The other interesting thing related to language learning about my excursion to Center City earlier this week was the foreign languages I heard: Mandarin, Spanish, and some other Chinese language (not sure which it was; I could pick out some words and phrases, but it clearly wasn't Mandarin). Mandarin was the one I heard the most, which might have just been a function of where I was; I was basically walking parallel to Chinatown a block or two to the south on Market Street. And Spanish was hardly in short order.

So although no one really thinks of Philly as a great place to go learn Mandarin or Spanish, it is (and long has been) easy to get exposure to both languages there (and to others as well, I'm sure). Just a few of the many of the ways you can increase your exposure to a target language without needing to go abroad.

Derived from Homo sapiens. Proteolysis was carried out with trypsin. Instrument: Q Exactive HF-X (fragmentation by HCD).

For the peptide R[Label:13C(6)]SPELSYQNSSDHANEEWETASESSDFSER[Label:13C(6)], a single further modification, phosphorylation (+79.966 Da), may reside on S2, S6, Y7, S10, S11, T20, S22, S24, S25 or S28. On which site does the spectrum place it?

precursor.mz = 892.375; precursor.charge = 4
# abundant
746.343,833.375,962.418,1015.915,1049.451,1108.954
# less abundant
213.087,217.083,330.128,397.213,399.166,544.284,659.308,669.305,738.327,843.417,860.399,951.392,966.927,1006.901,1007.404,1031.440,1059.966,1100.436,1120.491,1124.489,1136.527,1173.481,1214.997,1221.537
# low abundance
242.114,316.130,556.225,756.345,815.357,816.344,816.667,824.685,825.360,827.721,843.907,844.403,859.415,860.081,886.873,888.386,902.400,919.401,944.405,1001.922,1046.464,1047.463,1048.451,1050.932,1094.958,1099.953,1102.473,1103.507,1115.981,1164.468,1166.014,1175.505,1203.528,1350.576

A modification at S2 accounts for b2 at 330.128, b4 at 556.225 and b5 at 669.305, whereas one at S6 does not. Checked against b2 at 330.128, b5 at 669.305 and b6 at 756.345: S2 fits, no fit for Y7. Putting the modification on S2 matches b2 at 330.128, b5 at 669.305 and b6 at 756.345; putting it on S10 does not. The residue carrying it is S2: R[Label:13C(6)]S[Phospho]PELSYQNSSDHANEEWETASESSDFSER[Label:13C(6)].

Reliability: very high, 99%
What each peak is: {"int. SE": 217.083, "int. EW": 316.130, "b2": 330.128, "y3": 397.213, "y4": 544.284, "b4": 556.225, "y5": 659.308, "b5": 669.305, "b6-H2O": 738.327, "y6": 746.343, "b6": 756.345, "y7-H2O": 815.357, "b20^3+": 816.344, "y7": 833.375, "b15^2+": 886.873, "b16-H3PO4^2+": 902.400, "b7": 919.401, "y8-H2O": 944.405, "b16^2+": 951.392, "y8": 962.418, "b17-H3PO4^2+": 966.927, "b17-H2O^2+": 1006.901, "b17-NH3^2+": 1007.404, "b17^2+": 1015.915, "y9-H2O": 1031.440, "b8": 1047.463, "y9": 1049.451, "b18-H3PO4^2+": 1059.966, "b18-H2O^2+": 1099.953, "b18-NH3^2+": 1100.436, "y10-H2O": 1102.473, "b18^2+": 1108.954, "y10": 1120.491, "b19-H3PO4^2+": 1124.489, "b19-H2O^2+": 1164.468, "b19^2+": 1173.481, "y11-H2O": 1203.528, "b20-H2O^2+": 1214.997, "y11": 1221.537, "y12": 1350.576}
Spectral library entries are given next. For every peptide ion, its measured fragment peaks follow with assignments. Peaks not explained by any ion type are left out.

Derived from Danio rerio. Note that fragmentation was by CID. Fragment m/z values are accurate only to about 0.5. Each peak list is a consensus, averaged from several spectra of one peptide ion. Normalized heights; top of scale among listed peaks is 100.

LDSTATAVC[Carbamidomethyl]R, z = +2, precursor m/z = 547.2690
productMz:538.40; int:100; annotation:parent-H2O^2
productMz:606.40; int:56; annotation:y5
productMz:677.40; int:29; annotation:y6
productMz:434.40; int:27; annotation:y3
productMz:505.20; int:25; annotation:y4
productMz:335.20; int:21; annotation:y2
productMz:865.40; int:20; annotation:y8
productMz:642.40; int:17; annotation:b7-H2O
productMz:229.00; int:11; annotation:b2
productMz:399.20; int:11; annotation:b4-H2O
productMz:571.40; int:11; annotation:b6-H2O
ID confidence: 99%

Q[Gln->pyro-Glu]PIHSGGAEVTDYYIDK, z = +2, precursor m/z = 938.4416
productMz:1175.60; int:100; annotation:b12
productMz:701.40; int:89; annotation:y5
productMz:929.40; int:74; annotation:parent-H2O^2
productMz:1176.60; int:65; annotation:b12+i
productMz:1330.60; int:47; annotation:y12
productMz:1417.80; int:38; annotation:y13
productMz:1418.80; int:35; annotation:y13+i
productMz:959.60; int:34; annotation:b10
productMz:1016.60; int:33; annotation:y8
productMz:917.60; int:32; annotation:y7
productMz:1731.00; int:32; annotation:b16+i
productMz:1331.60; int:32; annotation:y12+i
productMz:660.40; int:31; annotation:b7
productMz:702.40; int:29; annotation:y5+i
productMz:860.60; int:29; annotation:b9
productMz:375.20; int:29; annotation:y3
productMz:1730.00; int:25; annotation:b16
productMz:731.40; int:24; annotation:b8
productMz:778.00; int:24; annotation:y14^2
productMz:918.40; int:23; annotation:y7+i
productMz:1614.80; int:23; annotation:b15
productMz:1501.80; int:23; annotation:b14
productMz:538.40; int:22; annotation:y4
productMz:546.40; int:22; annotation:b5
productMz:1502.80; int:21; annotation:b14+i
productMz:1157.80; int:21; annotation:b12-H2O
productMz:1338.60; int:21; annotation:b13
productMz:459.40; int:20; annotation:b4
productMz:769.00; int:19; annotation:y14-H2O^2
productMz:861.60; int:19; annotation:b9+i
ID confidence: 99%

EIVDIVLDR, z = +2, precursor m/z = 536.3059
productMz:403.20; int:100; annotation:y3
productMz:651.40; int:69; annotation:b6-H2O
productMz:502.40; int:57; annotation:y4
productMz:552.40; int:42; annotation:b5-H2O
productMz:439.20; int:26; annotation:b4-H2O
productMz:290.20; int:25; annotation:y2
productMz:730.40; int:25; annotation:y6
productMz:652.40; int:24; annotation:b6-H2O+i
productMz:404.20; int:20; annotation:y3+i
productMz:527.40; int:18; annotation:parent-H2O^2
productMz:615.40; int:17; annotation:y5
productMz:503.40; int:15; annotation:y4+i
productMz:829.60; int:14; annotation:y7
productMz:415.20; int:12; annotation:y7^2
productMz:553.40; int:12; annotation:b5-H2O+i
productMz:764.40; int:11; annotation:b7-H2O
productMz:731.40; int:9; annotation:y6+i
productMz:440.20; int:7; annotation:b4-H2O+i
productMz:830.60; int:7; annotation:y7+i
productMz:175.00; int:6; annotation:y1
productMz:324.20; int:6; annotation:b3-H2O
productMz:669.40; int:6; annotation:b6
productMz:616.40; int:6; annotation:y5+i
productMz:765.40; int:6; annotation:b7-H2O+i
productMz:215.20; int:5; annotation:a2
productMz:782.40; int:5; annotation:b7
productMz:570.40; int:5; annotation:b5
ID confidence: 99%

Saturday, March 12, 2011

Donate to the disaster relief effort in Japan

Even while language learning continues in the midst of a disaster (e.g., I just learned how to say "aftershock" in multiple languages while assuring friends from around the world that all is well for me and my family), the focus is of course on the lives of the people most affected, so if you'd like to chip in to help them out, click here to donate via the American Red Cross, or Google around for any of the numerous ways to contribute that are popping up across the web.

While the experience here in Tokyo has been more about inconvenience than injury, I can't say the same for other parts of Japan, and my thoughts are with those who've been affected more seriously than we have.

Thursday, March 10, 2011

Dirty mind = better memory?